by: Ilse Strauss
Wednesday, 8 July 2020 | In the aftermath of yet another blast ripping through yet another sensitive Iranian site, Tehran is starting to lay the blame on Israel—and has called on world leaders to help quench the Jewish state’s alleged explosive streak.
The latest in the suspicious series of blasts occurred in the pre-dawn hours of yesterday morning at a factory south of Tehran. A local official was, however, quick to ascribe this incident to “human error,” telling the Islamic Republic Radio and Television News Agency that “the explosion that was caused by some workers’ negligent handling of oxygen tanks…was so powerful that the walls of a factory nearby were also totally destroyed.”
Despite Iran’s official version, the timing of the blast makes it suspicious.
In recent days, a series of disasters have struck a number of sites across Iran, with officials, analysts and international news outlets ascribing the acts to Israel sabotaging Tehran’s ambitions to develop nuclear weapons. On Saturday, a fire tore through a power plant after a transformer exploded, and hours later, a petrochemical center suffered a chlorine gas leak after a pipe in one of the tanks ruptured. Last Thursday, a suspicious explosion targeted Iran’s Natantz nuclear facility. And a week before that, a large blast tore through a military complex that defense experts say boasts an underground tunnel system and a missile manufacturing center.
A Kuwaiti newspaper reported that an Israeli jet struck the military complex. The New York Times and the Washington Post, quoting Middle East officials, said a large bomb planted by Israeli operatives caused the Natantz blast. The official told the Washington Post that Natantz blast required extensive knowledge of the Iranian nuclear program and thus served as a “wake-up call” to deter the powers-that-be in Tehran from forging ahead to fulfill its nuclear ambitions. For its part, Israeli television reports claim the Natantz explosion gutted the laboratory that develops advanced centrifuges to enrich the uranium required to develop nuclear weapons, pushing Tehran’s nuclear program back by up to two years.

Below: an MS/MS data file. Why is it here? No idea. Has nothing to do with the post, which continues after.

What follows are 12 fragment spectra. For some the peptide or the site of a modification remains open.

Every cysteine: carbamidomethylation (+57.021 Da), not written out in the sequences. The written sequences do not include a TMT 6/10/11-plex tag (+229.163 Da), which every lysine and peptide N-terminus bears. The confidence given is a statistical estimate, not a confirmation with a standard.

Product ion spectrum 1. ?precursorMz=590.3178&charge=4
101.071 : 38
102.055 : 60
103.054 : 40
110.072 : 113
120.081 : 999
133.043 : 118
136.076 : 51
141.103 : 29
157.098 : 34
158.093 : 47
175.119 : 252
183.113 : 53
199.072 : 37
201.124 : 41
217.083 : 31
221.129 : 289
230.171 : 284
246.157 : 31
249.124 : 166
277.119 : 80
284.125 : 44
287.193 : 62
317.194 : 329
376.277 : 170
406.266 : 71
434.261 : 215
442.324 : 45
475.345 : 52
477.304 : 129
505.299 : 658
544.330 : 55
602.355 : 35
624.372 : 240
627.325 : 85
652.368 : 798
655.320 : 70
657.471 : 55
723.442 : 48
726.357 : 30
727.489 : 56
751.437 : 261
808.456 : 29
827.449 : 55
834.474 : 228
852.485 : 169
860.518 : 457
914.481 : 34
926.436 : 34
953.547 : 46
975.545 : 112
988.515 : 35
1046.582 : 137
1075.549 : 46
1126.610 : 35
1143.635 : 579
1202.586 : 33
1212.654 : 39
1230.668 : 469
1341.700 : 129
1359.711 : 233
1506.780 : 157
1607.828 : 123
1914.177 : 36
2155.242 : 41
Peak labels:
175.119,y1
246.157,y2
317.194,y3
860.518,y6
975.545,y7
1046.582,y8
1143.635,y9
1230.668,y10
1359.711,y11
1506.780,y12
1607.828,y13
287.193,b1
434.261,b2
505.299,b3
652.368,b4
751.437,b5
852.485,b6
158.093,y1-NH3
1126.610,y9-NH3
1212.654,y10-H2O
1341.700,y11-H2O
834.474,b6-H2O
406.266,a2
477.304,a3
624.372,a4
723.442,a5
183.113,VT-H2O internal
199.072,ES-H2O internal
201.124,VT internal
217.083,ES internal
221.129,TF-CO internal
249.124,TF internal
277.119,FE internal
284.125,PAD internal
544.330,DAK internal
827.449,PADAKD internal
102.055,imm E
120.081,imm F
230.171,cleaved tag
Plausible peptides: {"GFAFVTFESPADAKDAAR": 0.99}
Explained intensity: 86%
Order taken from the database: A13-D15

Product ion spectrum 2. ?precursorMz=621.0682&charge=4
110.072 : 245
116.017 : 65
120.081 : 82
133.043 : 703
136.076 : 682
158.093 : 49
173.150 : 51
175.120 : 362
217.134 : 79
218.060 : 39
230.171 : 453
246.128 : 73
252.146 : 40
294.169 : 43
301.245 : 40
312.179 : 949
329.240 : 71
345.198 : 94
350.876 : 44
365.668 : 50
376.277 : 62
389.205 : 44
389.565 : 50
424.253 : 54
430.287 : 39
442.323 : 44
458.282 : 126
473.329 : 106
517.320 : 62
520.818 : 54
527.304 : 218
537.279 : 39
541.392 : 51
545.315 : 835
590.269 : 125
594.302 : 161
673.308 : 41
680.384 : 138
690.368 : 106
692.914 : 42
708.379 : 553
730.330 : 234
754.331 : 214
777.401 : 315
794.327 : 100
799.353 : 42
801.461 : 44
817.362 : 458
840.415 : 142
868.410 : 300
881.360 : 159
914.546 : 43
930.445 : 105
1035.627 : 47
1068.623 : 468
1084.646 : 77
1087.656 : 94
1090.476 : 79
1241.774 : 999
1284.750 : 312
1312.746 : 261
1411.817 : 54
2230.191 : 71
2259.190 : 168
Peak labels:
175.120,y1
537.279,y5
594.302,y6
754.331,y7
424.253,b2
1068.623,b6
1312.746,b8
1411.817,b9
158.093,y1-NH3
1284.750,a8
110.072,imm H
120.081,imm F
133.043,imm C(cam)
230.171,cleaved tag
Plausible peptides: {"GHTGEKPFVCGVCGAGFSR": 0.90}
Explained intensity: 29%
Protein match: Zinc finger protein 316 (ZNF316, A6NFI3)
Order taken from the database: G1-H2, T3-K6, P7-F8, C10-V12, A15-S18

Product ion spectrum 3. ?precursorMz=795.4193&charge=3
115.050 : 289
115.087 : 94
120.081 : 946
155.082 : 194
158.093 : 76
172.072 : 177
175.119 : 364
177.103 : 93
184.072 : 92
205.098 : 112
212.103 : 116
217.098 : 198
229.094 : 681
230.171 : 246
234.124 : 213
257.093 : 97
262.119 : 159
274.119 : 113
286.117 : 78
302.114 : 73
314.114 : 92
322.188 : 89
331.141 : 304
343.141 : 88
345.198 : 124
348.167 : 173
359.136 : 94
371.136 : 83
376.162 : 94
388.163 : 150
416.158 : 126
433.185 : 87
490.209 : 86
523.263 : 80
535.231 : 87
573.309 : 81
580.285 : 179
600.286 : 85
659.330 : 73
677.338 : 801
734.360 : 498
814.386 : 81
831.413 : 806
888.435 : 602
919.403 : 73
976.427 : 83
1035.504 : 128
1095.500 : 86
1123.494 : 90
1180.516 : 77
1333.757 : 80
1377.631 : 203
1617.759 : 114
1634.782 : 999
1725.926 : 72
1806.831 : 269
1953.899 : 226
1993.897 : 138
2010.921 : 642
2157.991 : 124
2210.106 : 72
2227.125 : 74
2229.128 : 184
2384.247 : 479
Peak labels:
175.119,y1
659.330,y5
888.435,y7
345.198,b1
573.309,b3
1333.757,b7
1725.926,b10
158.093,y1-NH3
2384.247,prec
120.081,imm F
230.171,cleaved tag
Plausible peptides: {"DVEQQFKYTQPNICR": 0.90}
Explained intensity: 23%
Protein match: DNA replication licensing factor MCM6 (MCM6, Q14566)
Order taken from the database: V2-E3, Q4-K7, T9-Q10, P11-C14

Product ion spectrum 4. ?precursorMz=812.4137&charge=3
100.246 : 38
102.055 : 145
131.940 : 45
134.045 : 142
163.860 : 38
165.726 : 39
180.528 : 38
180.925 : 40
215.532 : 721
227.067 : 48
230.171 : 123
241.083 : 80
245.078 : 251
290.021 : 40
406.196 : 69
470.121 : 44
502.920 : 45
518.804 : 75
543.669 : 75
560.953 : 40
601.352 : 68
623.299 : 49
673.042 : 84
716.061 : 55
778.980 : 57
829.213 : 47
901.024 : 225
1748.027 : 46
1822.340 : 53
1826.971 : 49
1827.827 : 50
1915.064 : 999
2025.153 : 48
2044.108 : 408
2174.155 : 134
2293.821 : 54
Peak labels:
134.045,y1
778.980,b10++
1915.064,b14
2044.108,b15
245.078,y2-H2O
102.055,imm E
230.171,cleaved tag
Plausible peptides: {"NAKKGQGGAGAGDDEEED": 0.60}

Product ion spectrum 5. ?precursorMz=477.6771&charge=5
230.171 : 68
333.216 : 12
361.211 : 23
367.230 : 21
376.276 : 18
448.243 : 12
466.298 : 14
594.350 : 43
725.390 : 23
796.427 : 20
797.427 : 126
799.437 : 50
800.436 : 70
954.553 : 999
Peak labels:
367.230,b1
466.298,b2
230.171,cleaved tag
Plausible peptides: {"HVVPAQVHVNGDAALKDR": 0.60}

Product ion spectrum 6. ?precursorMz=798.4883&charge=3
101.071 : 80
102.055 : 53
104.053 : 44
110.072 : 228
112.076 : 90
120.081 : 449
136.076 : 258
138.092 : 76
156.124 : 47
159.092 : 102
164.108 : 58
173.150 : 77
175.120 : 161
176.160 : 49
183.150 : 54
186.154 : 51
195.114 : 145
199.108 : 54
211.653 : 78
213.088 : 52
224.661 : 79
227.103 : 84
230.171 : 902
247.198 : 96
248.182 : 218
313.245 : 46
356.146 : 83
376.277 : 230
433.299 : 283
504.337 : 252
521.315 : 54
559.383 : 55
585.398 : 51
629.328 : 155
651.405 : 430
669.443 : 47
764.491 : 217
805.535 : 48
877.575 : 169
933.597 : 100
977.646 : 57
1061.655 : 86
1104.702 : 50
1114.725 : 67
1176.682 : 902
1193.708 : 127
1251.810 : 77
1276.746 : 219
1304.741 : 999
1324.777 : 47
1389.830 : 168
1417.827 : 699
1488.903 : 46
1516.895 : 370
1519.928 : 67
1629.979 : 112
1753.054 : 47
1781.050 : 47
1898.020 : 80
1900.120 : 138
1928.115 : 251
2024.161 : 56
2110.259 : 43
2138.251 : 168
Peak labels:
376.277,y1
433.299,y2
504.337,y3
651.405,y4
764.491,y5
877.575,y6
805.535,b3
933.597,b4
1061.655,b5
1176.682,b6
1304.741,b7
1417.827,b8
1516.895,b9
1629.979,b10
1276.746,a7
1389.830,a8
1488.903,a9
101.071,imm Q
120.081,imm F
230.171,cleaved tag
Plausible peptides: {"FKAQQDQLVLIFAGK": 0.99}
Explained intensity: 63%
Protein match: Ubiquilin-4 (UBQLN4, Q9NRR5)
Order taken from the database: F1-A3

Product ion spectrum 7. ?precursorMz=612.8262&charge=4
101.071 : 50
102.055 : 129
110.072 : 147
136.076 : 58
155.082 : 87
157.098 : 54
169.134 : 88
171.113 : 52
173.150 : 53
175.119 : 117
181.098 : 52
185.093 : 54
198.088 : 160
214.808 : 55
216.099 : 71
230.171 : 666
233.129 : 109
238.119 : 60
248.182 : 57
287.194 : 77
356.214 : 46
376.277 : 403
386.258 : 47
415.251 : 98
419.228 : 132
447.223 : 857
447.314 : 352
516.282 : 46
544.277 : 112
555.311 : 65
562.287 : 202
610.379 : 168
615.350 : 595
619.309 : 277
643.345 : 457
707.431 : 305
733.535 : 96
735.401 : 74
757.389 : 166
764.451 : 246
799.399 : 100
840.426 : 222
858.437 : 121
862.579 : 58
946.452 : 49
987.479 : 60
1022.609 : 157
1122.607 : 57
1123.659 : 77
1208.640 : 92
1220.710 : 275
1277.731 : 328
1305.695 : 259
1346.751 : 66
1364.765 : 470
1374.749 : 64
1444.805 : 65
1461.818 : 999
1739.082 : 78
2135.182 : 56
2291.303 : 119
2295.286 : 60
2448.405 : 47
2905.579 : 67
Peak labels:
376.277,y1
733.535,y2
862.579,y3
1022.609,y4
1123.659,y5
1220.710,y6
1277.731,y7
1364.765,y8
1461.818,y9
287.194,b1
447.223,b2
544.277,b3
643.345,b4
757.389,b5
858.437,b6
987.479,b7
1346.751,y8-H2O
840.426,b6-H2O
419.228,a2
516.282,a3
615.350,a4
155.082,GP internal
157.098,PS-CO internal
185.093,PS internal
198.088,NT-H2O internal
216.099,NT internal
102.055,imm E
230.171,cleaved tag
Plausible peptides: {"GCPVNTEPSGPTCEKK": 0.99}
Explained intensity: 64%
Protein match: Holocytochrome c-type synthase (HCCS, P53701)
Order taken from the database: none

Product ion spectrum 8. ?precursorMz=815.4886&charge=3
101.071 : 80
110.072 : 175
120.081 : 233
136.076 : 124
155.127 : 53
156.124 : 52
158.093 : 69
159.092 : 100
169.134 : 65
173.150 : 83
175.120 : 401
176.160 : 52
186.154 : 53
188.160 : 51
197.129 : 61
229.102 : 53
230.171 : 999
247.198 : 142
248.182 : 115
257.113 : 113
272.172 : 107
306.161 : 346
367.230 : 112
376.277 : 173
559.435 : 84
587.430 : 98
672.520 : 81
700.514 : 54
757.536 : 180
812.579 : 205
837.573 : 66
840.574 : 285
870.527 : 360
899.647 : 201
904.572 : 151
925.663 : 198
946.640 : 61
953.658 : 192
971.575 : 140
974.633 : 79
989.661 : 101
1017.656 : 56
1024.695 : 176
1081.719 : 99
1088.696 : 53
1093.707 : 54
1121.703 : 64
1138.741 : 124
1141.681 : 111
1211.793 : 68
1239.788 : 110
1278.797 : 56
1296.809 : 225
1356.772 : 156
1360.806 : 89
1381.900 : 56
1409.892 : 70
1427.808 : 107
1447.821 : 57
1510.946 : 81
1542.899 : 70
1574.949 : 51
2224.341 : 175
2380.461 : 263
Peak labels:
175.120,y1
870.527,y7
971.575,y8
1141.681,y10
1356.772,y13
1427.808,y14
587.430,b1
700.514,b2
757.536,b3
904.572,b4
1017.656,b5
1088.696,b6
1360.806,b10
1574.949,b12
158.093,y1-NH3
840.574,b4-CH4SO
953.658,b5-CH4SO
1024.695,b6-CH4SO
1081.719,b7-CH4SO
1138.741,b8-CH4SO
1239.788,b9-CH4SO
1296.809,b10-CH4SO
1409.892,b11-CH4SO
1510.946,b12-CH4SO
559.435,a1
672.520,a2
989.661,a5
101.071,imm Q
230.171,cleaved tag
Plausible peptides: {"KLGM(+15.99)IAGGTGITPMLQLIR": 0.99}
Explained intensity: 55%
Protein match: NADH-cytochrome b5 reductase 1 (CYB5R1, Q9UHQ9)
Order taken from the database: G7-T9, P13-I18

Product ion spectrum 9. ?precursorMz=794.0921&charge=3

While Iran initially attempted to downplay the Natantz blast, the atomic agency spokesman finally admitted the site suffered “considerable” damage after satellite pictures surfaced showing the largescale destruction.
Hours after yesterday morning’s explosion, Iran’s government spokesman Ali Rabiei seemed to publically admit that the Natanz explosion was no accident—and that Iran holds Israel responsible.
Speaking during a press conference, Rabiei also called on world powers to rally around Iran to protect it from tiny Israel. “The international community must respond and set limits to these dangerous actions by the Zionist regime.”
Jerusalem has largely remained mum on whether it master-minded the series of disasters that has the Iranians foaming at the mouth—and scampering for a defense. In fact, Defense Minister Benny Gantz seemed to brush off the notion that Israel can and is setting sensitive sites in Iran aflame at will.
“Some choose to be suspicious of us all the time,” he said during a radio interview on Sunday. “Yet not every incident that unfolds in Iran is connected to us.”
On the other hand, Prime Minister Benjamin Netanyahu has made it clear on multiple occasions that Israel will do whatever it takes to ensure that Iran does not go nuclear. Perhaps the series of disasters is the start of “whatever it takes,” a sliver of proof that Israel means business.
As the mysterious blasts continue to rip through Iran, it remains to be seen whether Tehran heads Israel’s wake-up call.
Posted on July 8, 2020
Source: (Bridges for Peace, July 8, 2020)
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